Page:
Ralph Fertig, president of the Humanitarian Law Project, wants to encourage a similar change within the Kurdistan Workers’ Party, a violent separatist group in Turkey also known as the PKK (its Kurdish initials). But he worries that doing so will expose him to prosecution for providing “material support” to a terrorist organization, a crime Congress has defined so broadly that it includes a great deal of speech protected by the First Amendment. When it hears Fertig’s case next week, the Supreme Court will have a chance to correct that error.
Fertig, a civil rights lawyer and former administrative law judge, seeks, as the district court described it, to “provide training in the use of humanitarian and international law for the peaceful resolution of disputes, engage in political advocacy on behalf of the Kurds living in Turkey, and teach the PKK how to petition for relief before representative bodies like the United Nations.” Fertig says he also wants to “advocate on behalf of the rights of the Kurdish people and the PKK before the United Nations and the United States Congress.”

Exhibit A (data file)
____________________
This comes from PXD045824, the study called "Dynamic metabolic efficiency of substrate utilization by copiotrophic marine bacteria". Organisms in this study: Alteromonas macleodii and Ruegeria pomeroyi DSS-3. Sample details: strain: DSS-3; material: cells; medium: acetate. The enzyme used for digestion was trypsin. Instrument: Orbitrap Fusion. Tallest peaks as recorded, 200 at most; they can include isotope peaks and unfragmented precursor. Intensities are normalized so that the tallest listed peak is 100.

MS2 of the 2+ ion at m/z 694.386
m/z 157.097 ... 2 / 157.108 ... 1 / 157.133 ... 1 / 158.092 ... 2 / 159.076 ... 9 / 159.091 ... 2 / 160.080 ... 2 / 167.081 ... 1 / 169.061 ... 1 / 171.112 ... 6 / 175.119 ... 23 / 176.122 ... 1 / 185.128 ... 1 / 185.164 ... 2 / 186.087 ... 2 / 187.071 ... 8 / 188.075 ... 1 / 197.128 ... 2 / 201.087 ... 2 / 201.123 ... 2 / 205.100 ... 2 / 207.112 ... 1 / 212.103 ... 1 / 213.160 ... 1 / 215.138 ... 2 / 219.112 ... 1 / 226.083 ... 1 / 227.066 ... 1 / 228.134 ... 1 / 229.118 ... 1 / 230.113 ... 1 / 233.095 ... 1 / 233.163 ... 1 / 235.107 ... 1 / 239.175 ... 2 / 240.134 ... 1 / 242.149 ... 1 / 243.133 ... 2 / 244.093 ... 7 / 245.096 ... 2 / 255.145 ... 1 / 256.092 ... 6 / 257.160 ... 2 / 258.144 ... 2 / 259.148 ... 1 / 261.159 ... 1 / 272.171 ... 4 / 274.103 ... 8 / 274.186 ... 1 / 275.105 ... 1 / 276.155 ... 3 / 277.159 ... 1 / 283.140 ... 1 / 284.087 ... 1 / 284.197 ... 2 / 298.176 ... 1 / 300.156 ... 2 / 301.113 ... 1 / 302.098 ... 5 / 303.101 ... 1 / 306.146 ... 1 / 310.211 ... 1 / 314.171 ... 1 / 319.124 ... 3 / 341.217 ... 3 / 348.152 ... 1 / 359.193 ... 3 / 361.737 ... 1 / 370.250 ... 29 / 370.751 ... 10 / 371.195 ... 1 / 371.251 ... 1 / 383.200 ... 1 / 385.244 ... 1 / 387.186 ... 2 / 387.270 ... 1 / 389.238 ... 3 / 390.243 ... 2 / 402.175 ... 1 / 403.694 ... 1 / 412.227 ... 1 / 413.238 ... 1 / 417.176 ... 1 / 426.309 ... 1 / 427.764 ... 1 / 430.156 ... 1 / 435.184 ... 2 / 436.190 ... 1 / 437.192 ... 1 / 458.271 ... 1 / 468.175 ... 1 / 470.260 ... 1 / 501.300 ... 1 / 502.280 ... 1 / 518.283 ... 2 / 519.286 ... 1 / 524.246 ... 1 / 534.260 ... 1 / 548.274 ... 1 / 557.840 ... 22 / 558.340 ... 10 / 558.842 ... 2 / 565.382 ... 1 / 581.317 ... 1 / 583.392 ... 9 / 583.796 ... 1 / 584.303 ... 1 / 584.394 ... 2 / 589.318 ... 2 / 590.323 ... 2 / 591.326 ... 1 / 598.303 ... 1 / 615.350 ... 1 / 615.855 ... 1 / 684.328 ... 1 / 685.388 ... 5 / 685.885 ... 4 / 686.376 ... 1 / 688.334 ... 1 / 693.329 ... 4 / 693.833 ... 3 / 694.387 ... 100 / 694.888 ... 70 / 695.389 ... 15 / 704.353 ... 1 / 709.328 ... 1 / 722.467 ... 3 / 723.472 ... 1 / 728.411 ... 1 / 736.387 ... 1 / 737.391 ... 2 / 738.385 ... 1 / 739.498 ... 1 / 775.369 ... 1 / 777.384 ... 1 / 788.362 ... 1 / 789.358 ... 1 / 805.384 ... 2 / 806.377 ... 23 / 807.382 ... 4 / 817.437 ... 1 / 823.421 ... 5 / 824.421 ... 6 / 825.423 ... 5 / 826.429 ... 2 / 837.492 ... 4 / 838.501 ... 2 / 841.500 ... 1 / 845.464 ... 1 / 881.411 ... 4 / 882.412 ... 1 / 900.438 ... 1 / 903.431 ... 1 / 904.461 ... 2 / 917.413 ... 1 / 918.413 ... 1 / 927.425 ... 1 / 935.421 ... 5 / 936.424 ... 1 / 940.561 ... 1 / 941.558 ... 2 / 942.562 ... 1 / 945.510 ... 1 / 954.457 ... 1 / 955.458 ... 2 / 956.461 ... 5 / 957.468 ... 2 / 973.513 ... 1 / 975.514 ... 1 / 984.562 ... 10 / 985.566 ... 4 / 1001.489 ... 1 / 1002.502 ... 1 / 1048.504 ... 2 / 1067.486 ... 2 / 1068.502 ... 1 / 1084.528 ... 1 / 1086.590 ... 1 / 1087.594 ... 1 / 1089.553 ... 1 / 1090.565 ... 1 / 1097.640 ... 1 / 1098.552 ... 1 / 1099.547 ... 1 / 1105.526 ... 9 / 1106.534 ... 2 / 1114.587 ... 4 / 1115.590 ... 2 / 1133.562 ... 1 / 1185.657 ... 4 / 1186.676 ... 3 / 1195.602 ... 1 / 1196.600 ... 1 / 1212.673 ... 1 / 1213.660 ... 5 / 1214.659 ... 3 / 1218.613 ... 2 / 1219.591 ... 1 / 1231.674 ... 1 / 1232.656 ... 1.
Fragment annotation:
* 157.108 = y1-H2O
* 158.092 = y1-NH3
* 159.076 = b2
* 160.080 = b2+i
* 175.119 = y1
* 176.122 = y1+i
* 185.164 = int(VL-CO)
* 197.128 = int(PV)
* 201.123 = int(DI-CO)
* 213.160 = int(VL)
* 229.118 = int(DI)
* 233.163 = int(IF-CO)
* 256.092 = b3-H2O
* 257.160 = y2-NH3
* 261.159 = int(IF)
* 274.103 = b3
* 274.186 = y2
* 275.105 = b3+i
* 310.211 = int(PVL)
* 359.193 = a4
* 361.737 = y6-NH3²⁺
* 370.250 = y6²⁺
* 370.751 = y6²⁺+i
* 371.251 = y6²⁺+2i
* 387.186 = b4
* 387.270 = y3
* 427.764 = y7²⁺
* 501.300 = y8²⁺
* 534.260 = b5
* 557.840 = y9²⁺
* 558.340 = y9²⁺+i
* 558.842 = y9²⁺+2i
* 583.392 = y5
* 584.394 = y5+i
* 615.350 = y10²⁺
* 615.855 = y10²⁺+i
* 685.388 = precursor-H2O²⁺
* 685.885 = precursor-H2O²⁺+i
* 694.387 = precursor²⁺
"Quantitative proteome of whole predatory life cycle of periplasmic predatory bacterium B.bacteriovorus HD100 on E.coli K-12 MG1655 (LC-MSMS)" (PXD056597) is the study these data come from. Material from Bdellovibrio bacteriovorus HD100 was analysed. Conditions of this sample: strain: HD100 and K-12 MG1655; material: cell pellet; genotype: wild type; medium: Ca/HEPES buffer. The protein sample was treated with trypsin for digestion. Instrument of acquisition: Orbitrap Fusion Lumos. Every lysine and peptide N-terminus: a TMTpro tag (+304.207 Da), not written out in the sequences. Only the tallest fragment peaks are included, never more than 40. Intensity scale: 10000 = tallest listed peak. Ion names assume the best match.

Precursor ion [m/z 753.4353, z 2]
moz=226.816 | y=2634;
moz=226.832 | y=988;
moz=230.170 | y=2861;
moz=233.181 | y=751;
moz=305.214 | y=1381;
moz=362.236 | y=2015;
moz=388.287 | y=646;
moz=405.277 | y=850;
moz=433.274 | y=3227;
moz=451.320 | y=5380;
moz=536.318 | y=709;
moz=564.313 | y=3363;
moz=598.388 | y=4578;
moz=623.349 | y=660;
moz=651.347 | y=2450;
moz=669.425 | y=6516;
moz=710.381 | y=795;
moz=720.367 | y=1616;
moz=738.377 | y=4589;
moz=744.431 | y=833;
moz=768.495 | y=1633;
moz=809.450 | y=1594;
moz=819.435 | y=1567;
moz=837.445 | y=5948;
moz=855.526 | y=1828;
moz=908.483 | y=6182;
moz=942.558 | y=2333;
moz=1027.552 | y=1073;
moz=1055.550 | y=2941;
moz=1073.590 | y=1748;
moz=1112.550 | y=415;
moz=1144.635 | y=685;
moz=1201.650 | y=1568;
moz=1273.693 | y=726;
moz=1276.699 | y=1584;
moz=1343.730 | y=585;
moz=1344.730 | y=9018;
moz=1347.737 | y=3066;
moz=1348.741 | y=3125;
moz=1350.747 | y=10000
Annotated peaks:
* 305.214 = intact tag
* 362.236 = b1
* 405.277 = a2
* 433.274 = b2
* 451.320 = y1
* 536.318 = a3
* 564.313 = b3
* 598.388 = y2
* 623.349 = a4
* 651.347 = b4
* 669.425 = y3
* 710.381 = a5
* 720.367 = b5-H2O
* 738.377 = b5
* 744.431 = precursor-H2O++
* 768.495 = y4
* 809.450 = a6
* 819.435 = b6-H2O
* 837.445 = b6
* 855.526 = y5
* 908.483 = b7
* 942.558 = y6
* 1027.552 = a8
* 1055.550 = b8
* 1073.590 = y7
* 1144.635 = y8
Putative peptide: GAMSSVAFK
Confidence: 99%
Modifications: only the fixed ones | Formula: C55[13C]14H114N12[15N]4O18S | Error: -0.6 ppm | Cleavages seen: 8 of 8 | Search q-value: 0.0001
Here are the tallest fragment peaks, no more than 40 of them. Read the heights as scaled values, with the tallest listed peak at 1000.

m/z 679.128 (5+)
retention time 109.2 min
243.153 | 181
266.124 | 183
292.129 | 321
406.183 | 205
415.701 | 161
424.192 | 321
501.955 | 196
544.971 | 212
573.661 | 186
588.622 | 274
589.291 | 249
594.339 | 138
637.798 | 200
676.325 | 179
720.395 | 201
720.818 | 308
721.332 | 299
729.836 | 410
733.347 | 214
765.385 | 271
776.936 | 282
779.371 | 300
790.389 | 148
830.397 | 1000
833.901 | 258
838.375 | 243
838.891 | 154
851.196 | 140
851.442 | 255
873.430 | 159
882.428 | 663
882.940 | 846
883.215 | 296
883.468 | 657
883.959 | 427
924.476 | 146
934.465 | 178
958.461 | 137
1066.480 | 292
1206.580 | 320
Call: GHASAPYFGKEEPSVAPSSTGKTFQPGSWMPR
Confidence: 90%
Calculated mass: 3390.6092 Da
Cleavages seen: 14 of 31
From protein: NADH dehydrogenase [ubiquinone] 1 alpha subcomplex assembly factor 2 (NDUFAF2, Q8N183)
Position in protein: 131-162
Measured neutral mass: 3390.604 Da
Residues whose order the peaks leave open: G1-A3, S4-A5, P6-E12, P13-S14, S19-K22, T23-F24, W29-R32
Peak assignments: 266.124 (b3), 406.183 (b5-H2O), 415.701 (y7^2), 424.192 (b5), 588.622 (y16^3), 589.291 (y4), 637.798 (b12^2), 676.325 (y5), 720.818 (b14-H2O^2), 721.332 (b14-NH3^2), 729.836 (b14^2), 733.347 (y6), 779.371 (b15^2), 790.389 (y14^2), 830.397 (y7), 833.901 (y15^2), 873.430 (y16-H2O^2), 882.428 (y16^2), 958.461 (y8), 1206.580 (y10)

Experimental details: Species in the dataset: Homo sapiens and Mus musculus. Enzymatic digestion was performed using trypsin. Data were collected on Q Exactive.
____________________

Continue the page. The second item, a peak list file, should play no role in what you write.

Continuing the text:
I am looking forward to Glenn Greenwald's and Dahlia Lithwick's analyses ...

BTW, does this mean that the 80-year old Ralph Fertig is looking at prison time?

Sunday, June 20, 2010

It is "nospeak" not "newspeak" that should worry us

The brilliant Tony Judt, who has been compelled by life to deal with "a bunch of dead muscles", has, as always, profound and timely observations--this time about words and articulacy and inarticulacy ...